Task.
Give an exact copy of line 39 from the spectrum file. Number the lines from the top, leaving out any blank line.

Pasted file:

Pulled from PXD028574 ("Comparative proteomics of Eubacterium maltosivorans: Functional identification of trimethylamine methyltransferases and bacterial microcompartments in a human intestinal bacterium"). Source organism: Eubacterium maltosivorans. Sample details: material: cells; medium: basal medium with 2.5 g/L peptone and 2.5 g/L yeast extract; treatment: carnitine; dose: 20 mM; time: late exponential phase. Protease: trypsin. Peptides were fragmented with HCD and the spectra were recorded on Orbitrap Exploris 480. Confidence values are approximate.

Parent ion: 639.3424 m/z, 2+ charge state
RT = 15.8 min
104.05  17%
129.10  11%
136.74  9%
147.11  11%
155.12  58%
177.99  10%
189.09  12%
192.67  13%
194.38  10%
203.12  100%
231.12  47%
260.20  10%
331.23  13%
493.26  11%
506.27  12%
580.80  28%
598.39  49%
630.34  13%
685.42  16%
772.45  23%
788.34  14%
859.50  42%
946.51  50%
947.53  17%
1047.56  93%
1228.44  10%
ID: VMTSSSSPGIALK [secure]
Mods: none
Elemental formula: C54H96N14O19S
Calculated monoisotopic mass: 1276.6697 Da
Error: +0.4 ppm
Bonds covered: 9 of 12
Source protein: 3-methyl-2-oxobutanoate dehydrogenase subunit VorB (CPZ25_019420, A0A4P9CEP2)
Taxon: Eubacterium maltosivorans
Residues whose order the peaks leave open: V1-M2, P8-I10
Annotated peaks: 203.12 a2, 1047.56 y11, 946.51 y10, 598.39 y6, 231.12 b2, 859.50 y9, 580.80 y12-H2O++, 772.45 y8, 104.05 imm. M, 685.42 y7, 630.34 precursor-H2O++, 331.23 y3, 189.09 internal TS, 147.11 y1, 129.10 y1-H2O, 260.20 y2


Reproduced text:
Annotated peaks: 203.12 a2, 1047.56 y11, 946.51 y10, 598.39 y6, 231.12 b2, 859.50 y9, 580.80 y12-H2O++, 772.45 y8, 104.05 imm. M, 685.42 y7, 630.34 precursor-H2O++, 331.23 y3, 189.09 internal TS, 147.11 y1, 129.10 y1-H2O, 260.20 y2